by LIZZIE DEAL
After being involved in 4-H for years, a group of students established a collegiate 4-H club on campus. 4-H is an organization catered towards kids who are in fourth grade through their senior year of high school and helps them to develop their skills and individual interests.
“The concept of 4-H and Collegiate 4-H are a tad different, but both stand to focus on the development of citizenship, communication, leadership, and career skills for members,” Vice President Landra Reece said. “4-H is a youth organization which is backed by the United States Department of Agriculture and the land-grant university within each state. As a collegiate 4-H club, we welcome anyone who wants to take part in a meaningful organization which will give them friends, skills, memories, and awesome opportunities.”
After learning that there wasn’t a chapter available at Drake to join, the students set forth to create their own. “We have a lot of friends up at Iowa State who were also in 4-H and they have their own 4-H club, but we didn’t have that here,” President Haley Ledford explained. “[To become a Registered Student Organization,] we had to come up with a constitution for our organization, as well as assigning positions, come up with our general purpose, some ideas that we had for the future, and present that to the Student Senate. Then they vote on it and you become recognized. It was definitely a long process, but it was a learning process.”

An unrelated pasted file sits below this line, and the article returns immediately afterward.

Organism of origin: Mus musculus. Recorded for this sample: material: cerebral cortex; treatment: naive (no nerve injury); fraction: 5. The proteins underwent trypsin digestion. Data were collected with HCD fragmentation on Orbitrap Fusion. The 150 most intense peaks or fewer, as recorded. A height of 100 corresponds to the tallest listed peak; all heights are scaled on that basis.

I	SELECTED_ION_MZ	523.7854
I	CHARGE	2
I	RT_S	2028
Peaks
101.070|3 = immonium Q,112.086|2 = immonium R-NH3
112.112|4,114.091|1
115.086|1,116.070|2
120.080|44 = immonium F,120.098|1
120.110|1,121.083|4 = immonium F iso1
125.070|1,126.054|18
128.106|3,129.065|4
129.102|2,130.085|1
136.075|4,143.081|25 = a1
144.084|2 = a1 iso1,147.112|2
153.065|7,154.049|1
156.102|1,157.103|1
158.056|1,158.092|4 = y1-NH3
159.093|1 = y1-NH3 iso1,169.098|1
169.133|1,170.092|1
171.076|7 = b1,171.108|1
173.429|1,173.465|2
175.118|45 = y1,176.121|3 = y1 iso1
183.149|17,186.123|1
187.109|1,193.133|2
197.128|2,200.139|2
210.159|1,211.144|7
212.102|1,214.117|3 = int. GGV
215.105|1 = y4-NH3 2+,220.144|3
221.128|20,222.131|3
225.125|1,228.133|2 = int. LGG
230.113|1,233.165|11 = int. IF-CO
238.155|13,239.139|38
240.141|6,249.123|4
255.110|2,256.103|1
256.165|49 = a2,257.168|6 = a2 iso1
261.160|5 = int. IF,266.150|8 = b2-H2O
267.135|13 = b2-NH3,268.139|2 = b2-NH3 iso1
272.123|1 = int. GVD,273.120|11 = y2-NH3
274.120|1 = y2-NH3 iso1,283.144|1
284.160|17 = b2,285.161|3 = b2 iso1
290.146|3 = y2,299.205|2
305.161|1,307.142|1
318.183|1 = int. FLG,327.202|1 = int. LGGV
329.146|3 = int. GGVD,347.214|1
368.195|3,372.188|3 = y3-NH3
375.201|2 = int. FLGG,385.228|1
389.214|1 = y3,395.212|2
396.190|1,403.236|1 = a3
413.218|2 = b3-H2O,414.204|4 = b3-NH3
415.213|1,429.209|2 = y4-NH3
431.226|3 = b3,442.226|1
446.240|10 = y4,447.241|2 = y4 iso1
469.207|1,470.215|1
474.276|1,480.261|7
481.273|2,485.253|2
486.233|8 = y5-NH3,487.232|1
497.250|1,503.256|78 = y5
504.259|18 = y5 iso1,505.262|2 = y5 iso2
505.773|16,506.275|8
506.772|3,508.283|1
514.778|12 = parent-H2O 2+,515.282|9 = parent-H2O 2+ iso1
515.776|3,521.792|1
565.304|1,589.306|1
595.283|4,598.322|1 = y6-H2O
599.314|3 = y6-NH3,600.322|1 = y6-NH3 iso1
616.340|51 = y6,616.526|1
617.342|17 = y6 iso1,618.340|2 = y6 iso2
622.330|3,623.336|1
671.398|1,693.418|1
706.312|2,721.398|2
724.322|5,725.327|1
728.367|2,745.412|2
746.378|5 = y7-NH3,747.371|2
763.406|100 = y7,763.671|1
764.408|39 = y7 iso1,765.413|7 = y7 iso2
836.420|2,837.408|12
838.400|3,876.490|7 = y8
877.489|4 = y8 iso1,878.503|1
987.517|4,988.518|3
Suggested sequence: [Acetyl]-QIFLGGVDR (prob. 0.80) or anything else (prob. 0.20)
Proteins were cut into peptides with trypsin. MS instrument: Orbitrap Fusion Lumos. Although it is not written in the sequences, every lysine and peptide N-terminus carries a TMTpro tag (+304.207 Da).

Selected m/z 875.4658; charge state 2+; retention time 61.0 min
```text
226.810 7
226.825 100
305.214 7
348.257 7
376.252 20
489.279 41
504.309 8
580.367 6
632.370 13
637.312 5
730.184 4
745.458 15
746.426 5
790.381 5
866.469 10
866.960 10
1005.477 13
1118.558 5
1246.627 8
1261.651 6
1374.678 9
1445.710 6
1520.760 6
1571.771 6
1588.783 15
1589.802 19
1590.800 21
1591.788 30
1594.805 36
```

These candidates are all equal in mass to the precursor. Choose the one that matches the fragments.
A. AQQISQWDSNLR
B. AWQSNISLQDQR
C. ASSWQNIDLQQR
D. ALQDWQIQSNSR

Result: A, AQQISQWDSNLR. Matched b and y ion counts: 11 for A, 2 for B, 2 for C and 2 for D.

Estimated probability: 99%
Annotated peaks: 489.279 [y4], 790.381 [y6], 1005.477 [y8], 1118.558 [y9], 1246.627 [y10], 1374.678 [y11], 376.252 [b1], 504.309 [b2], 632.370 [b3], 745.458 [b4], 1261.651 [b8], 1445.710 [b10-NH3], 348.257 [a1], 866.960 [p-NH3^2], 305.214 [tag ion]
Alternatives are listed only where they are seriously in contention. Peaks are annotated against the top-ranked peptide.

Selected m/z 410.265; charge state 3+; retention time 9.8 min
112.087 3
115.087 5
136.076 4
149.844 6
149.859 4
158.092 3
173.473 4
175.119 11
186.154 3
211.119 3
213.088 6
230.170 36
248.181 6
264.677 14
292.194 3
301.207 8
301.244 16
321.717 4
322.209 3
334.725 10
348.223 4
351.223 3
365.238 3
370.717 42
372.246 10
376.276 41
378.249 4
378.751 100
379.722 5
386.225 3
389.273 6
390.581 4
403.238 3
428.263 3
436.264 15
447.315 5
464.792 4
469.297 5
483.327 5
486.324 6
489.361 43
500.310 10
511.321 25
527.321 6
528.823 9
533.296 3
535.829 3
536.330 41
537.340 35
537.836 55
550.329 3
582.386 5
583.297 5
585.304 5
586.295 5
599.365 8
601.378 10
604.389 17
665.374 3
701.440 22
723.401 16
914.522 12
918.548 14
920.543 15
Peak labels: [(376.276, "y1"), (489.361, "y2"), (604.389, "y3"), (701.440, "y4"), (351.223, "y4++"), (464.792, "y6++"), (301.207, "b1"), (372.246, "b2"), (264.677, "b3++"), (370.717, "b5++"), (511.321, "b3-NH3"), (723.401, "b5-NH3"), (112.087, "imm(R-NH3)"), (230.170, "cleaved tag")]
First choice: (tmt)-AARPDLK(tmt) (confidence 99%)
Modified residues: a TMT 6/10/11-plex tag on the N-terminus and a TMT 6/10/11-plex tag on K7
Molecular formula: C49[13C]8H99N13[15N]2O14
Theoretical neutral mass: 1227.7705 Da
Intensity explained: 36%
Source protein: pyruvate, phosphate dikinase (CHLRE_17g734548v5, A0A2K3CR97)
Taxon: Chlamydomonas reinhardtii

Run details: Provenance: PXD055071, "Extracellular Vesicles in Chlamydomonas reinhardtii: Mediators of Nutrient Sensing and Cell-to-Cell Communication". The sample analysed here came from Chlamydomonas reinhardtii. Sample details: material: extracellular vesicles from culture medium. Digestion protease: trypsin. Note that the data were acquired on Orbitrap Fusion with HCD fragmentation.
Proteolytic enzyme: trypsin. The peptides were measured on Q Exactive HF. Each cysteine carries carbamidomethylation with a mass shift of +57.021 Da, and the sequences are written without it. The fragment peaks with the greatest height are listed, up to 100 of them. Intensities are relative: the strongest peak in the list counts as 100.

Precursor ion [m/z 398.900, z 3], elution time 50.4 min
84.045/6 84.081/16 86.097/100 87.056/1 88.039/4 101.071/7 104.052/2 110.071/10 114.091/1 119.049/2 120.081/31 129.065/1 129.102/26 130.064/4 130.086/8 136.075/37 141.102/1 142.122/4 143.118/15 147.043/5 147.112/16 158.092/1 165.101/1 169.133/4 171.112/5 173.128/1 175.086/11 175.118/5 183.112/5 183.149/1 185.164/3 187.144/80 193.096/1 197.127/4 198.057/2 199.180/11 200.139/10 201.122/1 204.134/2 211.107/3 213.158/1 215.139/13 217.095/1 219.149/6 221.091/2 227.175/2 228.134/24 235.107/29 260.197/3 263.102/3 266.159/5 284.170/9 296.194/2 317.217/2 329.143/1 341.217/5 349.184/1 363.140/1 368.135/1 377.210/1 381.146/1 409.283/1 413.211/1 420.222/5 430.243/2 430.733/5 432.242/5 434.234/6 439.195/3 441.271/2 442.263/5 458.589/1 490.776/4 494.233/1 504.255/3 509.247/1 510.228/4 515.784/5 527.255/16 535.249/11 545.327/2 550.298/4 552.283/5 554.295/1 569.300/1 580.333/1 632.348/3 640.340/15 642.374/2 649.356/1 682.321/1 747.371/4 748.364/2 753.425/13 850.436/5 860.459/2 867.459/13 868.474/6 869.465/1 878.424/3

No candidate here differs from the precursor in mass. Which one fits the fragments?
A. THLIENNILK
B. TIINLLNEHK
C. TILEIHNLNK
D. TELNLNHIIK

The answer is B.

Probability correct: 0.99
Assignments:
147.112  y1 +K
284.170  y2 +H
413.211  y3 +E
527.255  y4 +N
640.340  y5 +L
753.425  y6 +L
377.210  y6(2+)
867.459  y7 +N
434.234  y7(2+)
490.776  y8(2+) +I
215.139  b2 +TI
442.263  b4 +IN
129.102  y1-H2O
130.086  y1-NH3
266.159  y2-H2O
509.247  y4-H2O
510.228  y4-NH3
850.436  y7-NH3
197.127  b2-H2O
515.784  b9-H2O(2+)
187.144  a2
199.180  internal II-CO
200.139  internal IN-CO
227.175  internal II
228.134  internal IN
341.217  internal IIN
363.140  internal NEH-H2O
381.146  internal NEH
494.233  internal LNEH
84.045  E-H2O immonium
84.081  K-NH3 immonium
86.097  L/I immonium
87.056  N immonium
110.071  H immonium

Looking toward the future the club plans to host different service projects as well as help to establish a 4-H club with the youth of the Drake neighborhood, including the Boys and Girls club on campus.
“I’m really excited [to start] an urban 4-H club because that’s not very common and I really want to outreach in this part of Des Moines,” Ledford said. “The 4-H motto is ‘to make the best better,’ and I think that’s a really good thing to live by and remember. There’s always room for improvement and there’s always room to grow, and so helping kids find what they’re good at and get better at it and giving back to my community.”
Ledford hopes that an urban chapter of 4-H will help break the stereotype surrounding 4-H and its participants.
“There’s always this connotation that 4-H is only for farm kids, that it’s very agriculturally based, and while that is 4-H’s roots, there’s so much more to it, and I want to share that with kids,” Ledford said. “I had a really positive experience with 4-H, learned a lot, met a lot of awesome people, and I want that to grow.”
Most of all, the collegiate 4-H club members want to give back to the community that they were a part of growing up so that they can help others in the same way that the club helped them.
“[4-H] is important because it leaves such an impact,” Miranda Fickbohm said. “It gave me so many important skills and helped me to develop my leadership and communication abilities. It’s an important thing to give everyone an opportunity to be a part of and it’s never too late to develop and work on those skills.”